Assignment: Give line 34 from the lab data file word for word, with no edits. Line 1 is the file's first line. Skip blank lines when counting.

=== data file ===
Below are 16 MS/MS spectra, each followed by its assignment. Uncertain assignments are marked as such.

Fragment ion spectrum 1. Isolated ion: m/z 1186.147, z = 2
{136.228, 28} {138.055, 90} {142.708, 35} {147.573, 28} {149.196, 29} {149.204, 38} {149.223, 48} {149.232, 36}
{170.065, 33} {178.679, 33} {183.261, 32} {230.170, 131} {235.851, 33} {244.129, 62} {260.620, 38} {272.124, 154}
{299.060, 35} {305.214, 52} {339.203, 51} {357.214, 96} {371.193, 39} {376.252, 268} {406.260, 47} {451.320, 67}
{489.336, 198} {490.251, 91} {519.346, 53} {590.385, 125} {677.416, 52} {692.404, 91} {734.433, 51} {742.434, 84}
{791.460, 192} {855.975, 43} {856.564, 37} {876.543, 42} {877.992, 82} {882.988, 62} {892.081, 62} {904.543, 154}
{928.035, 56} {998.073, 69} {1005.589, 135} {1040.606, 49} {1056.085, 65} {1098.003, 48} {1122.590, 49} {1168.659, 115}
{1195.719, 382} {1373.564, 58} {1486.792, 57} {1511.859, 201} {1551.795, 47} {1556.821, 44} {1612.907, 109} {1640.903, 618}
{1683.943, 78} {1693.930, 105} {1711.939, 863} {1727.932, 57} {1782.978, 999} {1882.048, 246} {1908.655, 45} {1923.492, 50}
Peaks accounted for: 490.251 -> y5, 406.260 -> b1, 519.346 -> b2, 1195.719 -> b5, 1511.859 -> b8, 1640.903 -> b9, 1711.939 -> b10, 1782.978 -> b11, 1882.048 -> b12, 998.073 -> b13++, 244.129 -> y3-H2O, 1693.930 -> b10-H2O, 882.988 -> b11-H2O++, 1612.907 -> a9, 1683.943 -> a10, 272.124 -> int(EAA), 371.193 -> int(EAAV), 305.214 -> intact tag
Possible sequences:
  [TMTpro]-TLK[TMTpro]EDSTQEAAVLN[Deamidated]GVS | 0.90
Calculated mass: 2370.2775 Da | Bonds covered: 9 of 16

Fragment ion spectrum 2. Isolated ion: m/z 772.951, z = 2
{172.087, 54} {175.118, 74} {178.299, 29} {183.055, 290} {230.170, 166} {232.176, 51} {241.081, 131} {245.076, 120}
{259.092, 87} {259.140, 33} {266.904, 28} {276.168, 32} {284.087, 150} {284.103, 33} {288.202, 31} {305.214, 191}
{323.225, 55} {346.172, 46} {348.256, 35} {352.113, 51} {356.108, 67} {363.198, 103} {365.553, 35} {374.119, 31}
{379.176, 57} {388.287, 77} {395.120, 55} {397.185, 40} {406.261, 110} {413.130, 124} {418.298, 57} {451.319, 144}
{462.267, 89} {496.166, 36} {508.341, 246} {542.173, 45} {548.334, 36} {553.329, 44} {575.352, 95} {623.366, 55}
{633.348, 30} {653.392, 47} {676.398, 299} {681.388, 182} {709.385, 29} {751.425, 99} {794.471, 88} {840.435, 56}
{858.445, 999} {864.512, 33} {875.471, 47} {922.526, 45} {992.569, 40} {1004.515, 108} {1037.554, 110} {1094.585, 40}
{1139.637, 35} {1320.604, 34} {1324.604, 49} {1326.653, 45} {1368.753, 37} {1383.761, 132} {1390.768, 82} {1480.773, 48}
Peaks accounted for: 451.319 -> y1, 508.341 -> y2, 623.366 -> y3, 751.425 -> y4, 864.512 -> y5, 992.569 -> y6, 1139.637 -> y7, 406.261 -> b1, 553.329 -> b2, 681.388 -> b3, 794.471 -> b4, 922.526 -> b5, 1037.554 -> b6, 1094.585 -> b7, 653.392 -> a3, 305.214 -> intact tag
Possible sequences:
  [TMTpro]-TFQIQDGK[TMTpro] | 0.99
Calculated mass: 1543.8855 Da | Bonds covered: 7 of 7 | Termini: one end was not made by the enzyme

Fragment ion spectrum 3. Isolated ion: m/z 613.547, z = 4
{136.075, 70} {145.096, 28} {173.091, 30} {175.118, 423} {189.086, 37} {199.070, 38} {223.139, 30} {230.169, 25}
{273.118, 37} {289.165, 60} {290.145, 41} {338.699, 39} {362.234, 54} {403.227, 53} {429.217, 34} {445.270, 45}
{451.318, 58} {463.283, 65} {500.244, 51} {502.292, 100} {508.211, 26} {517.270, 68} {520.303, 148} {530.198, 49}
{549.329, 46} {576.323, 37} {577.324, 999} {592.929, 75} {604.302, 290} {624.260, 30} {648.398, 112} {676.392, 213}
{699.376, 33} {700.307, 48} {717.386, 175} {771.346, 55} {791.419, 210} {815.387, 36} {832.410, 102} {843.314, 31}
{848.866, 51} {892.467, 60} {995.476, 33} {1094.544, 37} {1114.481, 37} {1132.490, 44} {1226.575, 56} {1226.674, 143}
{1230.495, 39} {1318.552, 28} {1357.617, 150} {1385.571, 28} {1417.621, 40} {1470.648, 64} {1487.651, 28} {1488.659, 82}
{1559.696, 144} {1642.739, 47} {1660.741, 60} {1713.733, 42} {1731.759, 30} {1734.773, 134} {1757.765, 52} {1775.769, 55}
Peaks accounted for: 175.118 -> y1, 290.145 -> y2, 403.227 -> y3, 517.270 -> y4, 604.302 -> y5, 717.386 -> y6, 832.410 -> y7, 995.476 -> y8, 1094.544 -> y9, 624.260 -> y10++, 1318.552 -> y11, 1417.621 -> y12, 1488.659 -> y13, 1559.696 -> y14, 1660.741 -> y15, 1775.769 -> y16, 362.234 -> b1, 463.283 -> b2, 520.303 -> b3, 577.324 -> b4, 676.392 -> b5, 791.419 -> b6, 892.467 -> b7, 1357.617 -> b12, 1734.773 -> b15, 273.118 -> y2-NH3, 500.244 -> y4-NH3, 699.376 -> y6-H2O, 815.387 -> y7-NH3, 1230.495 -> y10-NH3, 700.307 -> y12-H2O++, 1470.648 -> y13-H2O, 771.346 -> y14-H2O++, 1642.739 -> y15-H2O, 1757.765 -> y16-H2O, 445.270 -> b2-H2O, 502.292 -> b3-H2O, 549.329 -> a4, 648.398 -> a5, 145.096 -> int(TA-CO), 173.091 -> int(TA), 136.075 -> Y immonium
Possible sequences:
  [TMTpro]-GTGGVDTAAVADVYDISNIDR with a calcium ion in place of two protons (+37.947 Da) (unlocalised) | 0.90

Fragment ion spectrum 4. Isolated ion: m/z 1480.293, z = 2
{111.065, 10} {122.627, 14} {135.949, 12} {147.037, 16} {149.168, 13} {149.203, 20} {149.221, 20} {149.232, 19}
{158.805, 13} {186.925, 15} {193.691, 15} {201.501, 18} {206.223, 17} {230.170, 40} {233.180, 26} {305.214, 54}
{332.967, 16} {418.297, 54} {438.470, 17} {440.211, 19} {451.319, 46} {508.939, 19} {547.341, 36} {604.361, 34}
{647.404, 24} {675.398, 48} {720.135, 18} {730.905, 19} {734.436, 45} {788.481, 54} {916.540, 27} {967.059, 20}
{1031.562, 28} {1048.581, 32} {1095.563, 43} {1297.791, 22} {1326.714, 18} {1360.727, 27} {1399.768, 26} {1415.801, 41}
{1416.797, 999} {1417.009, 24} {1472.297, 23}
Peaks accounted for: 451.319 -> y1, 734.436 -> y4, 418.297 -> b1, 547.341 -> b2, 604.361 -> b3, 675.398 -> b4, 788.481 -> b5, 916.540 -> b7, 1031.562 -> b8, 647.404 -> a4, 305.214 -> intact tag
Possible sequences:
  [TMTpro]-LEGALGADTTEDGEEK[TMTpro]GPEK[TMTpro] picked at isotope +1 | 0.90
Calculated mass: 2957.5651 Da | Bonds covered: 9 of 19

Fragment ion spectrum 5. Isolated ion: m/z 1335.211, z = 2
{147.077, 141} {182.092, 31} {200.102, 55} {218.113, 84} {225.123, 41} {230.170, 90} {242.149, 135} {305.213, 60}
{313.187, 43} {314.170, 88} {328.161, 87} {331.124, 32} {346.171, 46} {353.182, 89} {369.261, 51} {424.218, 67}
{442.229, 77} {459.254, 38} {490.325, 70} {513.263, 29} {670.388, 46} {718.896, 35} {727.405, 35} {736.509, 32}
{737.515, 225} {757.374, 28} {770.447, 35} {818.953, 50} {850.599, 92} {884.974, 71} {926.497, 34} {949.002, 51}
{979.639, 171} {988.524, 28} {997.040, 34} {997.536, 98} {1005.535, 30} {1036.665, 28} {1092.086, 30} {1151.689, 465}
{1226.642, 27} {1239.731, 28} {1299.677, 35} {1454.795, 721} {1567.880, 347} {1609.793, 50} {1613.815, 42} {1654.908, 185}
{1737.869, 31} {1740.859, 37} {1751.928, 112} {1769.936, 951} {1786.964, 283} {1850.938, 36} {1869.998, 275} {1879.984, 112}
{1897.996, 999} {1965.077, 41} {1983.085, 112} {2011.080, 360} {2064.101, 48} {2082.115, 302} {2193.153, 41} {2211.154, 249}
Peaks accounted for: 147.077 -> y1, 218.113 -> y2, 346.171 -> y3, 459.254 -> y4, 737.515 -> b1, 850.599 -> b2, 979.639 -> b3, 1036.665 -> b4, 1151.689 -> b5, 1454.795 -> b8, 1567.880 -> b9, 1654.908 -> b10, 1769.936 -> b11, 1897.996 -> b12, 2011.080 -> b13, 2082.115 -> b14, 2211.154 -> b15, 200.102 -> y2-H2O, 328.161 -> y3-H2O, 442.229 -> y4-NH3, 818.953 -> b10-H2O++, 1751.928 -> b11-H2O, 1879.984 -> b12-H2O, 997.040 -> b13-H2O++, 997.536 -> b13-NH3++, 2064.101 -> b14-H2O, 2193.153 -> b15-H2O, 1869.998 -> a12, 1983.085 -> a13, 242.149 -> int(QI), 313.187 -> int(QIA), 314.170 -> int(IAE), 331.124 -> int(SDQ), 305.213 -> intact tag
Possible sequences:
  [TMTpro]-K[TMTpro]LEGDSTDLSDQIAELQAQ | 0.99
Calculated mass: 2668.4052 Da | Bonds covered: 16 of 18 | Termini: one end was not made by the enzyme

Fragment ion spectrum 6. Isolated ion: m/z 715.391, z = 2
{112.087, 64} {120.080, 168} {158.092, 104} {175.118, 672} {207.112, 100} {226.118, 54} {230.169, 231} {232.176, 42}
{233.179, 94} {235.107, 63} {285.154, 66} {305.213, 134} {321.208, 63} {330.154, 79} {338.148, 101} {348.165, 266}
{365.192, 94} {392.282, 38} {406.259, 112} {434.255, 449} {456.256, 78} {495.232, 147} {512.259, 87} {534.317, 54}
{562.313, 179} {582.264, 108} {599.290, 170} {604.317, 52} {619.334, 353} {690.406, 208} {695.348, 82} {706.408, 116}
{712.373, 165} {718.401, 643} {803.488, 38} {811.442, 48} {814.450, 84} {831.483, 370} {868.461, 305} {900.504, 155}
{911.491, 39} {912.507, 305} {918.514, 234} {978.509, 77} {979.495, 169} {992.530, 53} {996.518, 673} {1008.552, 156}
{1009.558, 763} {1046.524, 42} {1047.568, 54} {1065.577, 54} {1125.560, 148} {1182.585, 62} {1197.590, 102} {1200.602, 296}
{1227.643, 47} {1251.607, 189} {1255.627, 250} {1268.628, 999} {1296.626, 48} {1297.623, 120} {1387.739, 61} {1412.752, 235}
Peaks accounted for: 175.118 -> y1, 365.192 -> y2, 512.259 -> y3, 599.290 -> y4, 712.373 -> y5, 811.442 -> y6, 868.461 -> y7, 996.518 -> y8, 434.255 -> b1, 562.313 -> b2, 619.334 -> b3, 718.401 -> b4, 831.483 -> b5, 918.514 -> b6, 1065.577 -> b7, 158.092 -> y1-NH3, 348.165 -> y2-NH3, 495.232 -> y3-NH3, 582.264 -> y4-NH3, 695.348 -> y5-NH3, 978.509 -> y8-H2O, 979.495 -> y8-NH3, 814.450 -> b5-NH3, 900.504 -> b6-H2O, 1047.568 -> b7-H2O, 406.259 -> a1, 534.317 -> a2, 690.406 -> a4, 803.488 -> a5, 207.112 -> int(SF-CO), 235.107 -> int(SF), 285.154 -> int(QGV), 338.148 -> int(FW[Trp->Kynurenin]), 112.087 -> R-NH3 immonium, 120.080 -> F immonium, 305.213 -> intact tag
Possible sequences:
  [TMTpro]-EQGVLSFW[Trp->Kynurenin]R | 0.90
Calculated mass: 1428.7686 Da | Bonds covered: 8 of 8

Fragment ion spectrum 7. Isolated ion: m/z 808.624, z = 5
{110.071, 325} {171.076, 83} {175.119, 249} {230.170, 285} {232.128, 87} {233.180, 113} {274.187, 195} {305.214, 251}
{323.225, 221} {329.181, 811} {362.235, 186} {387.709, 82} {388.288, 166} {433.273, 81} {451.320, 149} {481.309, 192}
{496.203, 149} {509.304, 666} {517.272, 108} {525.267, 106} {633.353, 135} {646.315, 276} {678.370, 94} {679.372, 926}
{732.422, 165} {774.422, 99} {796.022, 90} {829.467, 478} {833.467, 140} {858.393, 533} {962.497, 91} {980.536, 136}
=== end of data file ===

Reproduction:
{848.866, 51} {892.467, 60} {995.476, 33} {1094.544, 37} {1114.481, 37} {1132.490, 44} {1226.575, 56} {1226.674, 143}